- Attleboro, Mass resident Elizabeth Keogh has led a full life. An elementary teacher for nearly 30 years in Foxboro, Mass., she later managed a group home for adults with mental retardation and was an activity director at a nursing home. But none of her careers prepared her for a diagnosis of cancer.
“Everything has been great,” says East Providence resident Virginia Rocha. “I feel good and I’m back to gardening.” Her bountiful plot of organic tomatoes, cucumbers, squash and basil at the Church of the Epiphany’s Community Garden speaks for itself. Before retiring, for nearly four decades Virginia cared for others - in hospitals, nursing homes and private residences - as a certified nursing assistant.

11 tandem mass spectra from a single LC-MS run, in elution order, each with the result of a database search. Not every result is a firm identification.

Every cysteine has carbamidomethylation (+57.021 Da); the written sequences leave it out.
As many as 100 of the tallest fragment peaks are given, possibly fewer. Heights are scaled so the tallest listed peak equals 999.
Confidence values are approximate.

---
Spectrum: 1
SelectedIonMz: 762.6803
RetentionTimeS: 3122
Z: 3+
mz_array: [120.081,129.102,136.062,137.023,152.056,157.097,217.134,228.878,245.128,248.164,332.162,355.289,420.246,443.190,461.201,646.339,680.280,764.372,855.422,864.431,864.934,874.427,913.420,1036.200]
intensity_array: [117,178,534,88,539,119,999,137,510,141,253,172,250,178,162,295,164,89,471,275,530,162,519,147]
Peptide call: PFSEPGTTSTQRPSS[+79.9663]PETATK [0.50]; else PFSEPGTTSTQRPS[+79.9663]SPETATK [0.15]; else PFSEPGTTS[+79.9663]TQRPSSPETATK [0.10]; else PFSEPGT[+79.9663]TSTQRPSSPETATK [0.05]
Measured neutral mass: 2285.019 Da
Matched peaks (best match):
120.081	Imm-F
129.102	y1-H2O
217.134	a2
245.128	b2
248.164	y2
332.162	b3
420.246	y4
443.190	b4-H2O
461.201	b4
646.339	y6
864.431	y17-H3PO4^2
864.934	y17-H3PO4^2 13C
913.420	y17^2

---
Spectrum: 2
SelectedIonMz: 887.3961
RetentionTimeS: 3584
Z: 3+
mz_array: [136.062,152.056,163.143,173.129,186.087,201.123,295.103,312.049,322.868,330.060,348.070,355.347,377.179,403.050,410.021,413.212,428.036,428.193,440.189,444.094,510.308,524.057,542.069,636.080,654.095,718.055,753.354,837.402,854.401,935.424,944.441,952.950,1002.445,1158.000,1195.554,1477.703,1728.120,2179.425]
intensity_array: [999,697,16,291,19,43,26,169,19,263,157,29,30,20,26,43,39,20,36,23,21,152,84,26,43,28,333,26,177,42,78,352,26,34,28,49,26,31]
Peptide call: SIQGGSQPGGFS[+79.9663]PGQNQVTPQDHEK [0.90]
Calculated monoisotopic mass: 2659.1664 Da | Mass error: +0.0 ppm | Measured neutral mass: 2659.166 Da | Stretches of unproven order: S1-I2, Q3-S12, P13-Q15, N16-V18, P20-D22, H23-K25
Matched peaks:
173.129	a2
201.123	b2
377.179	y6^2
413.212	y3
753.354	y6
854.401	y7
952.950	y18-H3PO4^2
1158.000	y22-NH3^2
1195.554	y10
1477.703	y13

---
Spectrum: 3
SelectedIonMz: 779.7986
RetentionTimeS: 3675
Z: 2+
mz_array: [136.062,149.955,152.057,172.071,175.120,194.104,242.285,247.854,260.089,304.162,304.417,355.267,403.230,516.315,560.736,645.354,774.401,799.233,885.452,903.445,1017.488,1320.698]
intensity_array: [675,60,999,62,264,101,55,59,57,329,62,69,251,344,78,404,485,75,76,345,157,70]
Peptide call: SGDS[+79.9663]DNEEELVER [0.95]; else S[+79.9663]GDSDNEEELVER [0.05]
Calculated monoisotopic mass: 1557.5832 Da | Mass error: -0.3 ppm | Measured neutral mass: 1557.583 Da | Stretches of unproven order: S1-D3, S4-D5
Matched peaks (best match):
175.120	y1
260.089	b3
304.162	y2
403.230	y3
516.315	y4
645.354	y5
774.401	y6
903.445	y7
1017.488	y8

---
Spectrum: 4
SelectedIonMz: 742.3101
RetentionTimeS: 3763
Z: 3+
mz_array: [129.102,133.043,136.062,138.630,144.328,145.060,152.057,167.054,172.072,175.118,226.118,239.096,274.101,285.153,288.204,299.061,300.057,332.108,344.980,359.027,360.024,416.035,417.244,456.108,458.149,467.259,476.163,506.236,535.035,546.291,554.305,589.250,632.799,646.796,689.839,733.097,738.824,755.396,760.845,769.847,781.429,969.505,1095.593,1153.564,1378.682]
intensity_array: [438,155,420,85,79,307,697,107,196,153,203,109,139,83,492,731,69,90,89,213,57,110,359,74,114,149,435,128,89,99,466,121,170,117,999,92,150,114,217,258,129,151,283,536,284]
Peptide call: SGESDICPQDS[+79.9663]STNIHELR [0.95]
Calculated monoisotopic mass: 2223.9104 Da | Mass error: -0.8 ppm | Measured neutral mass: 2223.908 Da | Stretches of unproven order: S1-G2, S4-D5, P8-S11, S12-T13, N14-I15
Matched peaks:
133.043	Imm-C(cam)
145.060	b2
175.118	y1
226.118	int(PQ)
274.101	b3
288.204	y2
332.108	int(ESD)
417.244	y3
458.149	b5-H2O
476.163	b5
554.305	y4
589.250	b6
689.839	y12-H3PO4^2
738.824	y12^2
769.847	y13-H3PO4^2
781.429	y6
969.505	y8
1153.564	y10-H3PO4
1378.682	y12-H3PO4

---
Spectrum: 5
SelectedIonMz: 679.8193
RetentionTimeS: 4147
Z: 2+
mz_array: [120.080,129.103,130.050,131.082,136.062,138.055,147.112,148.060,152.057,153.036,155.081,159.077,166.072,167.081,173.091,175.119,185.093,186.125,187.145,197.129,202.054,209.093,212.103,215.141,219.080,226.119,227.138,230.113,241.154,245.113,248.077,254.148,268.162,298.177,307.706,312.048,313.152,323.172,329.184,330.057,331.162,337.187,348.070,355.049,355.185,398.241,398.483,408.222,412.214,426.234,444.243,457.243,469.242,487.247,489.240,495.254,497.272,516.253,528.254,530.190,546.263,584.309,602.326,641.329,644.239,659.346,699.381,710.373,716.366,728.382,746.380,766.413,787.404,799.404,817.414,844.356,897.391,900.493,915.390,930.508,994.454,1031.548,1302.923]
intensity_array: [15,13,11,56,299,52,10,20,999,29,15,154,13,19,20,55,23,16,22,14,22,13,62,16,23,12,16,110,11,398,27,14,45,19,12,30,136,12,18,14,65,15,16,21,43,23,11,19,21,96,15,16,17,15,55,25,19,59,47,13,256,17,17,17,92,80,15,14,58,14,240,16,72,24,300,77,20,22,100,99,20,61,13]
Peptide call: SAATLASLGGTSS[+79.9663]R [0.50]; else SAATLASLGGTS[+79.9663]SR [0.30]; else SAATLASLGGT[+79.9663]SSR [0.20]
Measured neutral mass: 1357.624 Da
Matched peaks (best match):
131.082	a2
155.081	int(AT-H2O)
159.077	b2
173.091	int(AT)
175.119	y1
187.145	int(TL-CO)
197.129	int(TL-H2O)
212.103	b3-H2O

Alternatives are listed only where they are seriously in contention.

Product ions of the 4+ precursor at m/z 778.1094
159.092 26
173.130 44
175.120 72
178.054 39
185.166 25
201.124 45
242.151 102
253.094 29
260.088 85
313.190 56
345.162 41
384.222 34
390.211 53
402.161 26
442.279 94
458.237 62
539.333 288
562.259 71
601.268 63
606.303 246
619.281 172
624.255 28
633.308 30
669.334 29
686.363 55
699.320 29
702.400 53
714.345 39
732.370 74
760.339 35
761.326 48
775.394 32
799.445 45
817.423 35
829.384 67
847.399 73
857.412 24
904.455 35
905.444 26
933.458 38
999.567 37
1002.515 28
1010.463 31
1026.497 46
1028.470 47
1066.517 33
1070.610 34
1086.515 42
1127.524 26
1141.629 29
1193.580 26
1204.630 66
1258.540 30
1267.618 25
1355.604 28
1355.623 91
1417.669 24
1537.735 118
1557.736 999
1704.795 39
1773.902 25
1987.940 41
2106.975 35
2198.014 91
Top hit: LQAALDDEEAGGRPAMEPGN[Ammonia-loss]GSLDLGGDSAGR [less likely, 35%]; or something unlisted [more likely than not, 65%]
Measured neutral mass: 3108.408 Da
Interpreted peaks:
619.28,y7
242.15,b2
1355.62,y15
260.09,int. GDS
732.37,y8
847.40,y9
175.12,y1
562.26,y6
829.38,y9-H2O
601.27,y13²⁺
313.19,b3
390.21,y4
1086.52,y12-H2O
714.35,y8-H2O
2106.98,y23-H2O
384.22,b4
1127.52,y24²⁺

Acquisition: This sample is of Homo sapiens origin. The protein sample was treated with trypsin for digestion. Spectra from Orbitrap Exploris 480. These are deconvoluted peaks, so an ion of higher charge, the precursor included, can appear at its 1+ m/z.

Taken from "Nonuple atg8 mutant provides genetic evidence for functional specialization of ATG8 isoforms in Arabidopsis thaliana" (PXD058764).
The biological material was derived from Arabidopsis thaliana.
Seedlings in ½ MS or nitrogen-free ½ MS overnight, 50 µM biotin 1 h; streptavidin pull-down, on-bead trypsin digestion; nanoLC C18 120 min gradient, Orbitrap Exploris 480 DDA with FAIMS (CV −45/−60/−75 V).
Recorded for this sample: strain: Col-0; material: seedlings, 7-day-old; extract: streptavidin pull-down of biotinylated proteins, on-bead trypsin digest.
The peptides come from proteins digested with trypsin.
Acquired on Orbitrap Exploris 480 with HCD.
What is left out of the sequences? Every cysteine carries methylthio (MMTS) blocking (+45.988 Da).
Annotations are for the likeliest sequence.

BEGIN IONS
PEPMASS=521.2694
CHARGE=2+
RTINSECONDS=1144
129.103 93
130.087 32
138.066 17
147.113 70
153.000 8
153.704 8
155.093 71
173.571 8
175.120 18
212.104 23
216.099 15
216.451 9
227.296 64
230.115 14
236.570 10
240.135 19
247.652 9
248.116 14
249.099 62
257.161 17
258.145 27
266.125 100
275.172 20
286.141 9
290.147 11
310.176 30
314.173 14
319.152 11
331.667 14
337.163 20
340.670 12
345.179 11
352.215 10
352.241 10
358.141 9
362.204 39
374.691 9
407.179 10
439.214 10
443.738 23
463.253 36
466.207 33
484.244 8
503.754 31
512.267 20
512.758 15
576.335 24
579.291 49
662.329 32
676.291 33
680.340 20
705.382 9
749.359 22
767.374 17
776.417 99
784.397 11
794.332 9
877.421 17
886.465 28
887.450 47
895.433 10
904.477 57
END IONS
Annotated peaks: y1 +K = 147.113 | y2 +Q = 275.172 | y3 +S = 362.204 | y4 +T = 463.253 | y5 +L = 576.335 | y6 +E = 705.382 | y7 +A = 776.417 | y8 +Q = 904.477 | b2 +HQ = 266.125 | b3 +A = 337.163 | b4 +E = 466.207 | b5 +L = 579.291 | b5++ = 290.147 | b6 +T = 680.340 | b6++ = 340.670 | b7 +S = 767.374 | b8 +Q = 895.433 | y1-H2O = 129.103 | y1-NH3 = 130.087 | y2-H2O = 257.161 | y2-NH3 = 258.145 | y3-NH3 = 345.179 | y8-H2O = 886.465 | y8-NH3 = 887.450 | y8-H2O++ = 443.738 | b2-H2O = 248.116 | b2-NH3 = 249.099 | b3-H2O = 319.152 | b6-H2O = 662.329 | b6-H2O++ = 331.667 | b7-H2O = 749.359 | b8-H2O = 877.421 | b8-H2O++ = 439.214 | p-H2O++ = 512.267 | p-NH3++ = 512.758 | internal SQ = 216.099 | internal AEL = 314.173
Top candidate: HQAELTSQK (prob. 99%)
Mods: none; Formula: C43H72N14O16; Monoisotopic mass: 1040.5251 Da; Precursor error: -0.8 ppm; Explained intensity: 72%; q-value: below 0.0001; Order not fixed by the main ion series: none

A disorder that had troubled him since childhood – common variable immune deficiency (CVID) - brought North Smithfield resident Paul Gorman to The Cancer Center. In the spring of 2009 he had a PET scan of a swollen lymph node. A biopsy confirmed that it was Hodgkin’s lymphoma, a cancer of the immune system. Chemotherapy and radiation followed, and thirteen weeks later, in July 2009, he was back at his desk at Gateway Health Center where he has been a mental health counselor for more than a decade.
For East Providence resident Octavio Medeiros, listening to classical music is not only an enjoyable pastime, but also a form of relaxation therapy. And although he didn’t expect it, he found the staff of The Cancer Center instrumental in reducing his anxiety when he was diagnosed with cancer.